Top Trends Driving the Future of Fraud Mitigation: 2020 and Beyond
We regularly host webcasts on topics such as fraud prevention, security best practices, and tech innovation, to provide guidance on how to protect against cyberfraud. If you missed our latest webcast, Top Trends Driving the Future of Fraud Mitigation: 2020 and Beyond with Julie Conroy, research director for Aite Group’s Fraud and AML practice, here is the 5-minute summary. The full presentation is available on-demand.
Financial institutions (FIs) are under constant attack by organized crime rings. Digital channel fraud is fast moving, automated, and perpetrated with sophisticated tech tools designed to bypass traditional fraud controls. For fraud teams, keeping current and sharing information among industry peers has never been more important.
To help fraud teams understand how to evolve their institution’s defenses and address fraud challenges, Aite research director Julie Conroy joined OneSpan to present seven top trends to be aware of right now:
- Data breaches continue to fuel a multitude of attack vectors
- Online/mobile channels continue to be key targets
- Regulation is creating new risk vectors
- Business email compromise continues unabated
- Banks' use of cloud-based detection and authentication is increasing
- We are seeing the rise of the fraud/authentication hub
- FIs are harnessing data and applying advanced analytics
These trends are driving fraud detection and authentication strategies for financial institutions globally, as well as tech investments over the next 12 months.
In this blog, we explore three of these trends and invite you to watch the full presentation on-demand for the rest.
Security Trend #1: Data Breaches Continue to Fuel a Multitude of Attack Vectors
Since 2013, 14.7 billion data records have been breached. The sheer number of large-scale breaches, such as Equifax (143,000,000 records), Marriott Hotels (383,000,000 records), Twitter (330,000,000 records), and Yahoo (500,000,000 records), means that financial institutions need to build their defenses with an understanding that malicious actors already have their customers' data.
“The breached data includes PII, login credentials, and in the case of the Facebook breach, it’s even data related to religion or political affiliations, and recent search history. This has so much utility as organized crime rings work on social engineering-based attacks,” Conroy explains.
Once the data is breached, it is sold on the Dark Web. From there, it is quickly monetized using tools that automate credential stuffing attacks, like Sentry MBA. This in turn leads to account takeover.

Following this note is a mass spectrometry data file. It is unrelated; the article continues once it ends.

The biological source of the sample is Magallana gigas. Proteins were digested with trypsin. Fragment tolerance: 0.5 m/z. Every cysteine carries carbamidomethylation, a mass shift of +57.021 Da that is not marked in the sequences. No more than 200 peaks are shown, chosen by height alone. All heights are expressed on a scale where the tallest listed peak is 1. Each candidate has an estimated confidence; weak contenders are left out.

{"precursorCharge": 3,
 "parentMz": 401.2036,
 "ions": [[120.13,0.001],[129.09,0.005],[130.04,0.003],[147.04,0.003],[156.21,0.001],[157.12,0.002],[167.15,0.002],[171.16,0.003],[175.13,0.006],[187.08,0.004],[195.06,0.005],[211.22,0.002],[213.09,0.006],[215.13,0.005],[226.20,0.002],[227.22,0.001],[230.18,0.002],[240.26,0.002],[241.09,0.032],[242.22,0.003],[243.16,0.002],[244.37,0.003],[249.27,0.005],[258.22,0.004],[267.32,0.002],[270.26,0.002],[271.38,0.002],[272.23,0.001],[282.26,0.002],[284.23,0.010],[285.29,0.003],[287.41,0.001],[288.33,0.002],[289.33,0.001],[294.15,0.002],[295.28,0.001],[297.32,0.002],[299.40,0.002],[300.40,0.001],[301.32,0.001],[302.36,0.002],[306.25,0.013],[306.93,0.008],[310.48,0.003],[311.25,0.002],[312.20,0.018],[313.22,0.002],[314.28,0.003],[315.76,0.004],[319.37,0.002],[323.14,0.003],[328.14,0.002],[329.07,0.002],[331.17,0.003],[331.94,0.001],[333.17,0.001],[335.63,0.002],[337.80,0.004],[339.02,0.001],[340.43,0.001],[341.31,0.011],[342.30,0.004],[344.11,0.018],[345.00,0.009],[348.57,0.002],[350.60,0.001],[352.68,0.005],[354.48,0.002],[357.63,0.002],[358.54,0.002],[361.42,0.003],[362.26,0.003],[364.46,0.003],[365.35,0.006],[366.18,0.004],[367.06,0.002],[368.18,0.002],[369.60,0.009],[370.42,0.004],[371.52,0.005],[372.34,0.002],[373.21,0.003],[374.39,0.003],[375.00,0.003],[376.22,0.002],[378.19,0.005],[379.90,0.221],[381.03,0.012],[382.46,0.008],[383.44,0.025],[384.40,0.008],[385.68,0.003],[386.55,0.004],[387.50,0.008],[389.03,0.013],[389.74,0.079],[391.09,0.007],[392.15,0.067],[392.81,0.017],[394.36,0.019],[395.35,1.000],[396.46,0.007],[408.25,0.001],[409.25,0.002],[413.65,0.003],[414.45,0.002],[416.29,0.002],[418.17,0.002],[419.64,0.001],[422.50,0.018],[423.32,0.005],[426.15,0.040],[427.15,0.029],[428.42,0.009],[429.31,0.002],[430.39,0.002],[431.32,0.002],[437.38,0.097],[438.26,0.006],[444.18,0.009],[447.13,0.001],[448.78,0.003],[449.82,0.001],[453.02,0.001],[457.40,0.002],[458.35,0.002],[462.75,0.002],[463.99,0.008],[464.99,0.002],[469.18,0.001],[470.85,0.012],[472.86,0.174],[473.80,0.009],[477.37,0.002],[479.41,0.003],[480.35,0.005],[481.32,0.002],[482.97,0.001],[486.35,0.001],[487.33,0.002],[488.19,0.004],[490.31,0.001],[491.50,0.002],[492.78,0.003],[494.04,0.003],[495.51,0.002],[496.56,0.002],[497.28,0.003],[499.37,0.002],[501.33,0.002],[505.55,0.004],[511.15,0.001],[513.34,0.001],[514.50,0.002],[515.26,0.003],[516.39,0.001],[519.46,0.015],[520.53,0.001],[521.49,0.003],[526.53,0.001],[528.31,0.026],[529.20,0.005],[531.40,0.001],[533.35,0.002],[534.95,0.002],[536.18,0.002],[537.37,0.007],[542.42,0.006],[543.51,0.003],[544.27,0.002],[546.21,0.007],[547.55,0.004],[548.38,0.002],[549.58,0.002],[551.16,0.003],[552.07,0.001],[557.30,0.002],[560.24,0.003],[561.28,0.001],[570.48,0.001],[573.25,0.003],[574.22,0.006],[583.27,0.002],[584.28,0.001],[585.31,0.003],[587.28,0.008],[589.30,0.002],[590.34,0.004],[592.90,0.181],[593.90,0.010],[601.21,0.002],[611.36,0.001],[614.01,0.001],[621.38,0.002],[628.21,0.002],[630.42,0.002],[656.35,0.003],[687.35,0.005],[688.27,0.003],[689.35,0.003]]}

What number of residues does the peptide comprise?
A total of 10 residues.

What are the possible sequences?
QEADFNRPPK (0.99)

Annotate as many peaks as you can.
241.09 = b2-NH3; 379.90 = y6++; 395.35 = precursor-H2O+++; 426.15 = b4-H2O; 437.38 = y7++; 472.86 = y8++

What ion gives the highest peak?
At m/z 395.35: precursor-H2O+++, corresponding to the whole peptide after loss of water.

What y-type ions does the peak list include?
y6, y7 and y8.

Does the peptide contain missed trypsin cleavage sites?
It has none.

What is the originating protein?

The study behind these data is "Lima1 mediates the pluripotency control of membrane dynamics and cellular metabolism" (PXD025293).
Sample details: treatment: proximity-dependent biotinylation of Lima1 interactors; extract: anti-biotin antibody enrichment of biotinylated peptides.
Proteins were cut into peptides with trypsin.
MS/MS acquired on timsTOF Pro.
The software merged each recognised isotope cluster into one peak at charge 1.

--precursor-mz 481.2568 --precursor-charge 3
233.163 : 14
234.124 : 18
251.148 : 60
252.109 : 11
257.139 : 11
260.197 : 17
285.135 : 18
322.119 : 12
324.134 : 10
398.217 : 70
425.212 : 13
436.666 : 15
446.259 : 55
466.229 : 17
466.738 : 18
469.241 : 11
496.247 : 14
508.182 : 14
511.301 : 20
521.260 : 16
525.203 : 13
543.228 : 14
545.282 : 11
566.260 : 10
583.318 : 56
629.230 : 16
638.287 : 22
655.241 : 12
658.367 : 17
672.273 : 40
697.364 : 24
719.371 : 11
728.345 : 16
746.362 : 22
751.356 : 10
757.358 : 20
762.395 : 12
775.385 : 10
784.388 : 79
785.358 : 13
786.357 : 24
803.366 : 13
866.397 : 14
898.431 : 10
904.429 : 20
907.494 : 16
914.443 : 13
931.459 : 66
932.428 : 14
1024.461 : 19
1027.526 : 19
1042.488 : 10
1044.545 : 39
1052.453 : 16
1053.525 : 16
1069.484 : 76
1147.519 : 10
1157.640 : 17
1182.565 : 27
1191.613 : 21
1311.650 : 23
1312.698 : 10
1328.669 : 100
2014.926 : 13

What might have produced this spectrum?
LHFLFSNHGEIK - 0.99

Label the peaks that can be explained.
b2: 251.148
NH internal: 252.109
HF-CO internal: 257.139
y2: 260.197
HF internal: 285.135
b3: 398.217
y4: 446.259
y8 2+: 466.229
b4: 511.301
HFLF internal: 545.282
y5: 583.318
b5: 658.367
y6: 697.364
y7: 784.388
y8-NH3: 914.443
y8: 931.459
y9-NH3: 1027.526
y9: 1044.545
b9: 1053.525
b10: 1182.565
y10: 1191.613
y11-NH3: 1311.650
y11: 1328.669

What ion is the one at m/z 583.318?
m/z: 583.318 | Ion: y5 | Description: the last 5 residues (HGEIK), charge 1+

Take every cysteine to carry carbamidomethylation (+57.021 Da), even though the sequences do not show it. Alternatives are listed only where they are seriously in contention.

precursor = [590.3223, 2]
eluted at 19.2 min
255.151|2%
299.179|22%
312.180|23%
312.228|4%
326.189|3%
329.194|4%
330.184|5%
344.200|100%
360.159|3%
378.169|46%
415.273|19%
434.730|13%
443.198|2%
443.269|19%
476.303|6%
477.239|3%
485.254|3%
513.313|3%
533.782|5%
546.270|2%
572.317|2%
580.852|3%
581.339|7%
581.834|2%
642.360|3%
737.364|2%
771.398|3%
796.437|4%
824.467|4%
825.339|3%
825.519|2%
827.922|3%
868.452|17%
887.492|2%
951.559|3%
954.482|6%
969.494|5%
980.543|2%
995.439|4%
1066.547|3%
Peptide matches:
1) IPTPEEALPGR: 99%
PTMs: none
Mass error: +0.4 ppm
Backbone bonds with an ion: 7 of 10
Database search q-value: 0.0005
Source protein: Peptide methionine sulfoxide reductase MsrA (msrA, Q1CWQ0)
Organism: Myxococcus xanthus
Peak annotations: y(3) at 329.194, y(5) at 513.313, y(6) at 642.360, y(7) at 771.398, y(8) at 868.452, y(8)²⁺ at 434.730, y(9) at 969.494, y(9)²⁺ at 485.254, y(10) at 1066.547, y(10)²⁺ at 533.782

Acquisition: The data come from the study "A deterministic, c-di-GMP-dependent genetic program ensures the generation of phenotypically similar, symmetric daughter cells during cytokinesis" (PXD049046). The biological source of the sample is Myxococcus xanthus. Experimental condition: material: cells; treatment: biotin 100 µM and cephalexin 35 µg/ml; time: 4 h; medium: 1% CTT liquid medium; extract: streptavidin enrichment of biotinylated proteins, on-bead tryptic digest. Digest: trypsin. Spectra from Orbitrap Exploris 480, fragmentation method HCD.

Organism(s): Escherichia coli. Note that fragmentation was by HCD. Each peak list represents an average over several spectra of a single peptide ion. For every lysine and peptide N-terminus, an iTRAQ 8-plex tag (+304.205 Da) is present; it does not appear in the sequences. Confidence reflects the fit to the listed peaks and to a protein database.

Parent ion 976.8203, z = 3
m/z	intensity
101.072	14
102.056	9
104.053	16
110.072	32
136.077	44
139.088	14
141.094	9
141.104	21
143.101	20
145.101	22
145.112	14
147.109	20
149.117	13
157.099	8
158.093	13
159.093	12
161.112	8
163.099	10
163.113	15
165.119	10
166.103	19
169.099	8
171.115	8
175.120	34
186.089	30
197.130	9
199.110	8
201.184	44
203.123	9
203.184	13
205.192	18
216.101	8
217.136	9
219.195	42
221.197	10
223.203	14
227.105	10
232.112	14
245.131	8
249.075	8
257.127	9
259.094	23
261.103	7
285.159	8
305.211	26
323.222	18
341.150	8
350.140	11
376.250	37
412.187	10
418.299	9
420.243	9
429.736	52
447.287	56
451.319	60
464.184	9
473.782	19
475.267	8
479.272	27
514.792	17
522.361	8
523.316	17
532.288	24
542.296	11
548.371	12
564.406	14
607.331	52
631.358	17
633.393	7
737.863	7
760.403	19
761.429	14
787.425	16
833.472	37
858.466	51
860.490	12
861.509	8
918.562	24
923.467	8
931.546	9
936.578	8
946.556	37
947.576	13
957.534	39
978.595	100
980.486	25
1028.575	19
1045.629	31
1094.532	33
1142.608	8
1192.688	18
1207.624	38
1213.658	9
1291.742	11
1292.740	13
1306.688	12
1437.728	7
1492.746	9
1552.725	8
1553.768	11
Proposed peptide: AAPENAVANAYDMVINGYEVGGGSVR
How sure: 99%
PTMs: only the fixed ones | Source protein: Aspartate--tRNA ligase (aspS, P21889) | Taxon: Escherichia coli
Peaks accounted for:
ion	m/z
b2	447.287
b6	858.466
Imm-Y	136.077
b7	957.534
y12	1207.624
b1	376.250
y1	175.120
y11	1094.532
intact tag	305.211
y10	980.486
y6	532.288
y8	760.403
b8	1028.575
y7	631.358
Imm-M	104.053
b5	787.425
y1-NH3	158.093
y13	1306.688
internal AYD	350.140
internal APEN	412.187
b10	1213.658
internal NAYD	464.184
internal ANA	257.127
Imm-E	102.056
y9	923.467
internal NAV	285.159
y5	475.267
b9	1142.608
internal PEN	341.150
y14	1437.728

Credential stuffing attacks are one of the top challenges for financial institutions and e-commerce merchants. These types of attacks are getting worse, because sophisticated tools make it easy to quickly test login credentials against hundreds or even thousands of online properties to see where they’ll work. This is such an effective tool, because many consumers re-use the same credentials across multiple websites. Cybercriminals love this kind of poor password hygiene.
According to Conroy, credential stuffing tools have become so sophisticated that they can slow the speed at which credentials are entered into an application to better impersonate a genuine consumer inputting their data. These tools can also spread the attack across multiple IP addresses and proxies, bypassing any controls that might look for a series of username/password inquiries coming from a single IP address. Some even have an Optical Character Recognition (OCR) capability to bypass CAPTCHA. This underscores the extent to which organized crime rings are leveraging technology against banks and financial systems -- and adds one more reason why it’s so critical for FIs to quickly put the latest technologies to work against them.
Security Trend #2: The Increasing Use of Cloud-based Detection and Authentication
Threats are growing in sophistication, speed, and automation, but there is good news. There is a lot of technology available to help address cyberattacks, and it’s increasingly cloud-based. In a 2019 research study where Aite interviewed over 40 financial executives across five continents about the evolution of their fraud detection platforms, Conroy was surprised to see cloud adoption gaining traction.
“Cloud has typically lagged in financial crime (fraud and AML) versus other parts of the bank just because there’s so much personally identifiable information involved. Many institutions have been reticent to send that to the public cloud. However, in speaking to executives, what we’re seeing is that 70% of deployments are on-premises, but 30% are now in some version of cloud – either private or hosted, or hybrid cloud. I think we’re going to continue to see gradual movement toward cloud,” Julie Conroy says.
The benefits of cloud deployments include: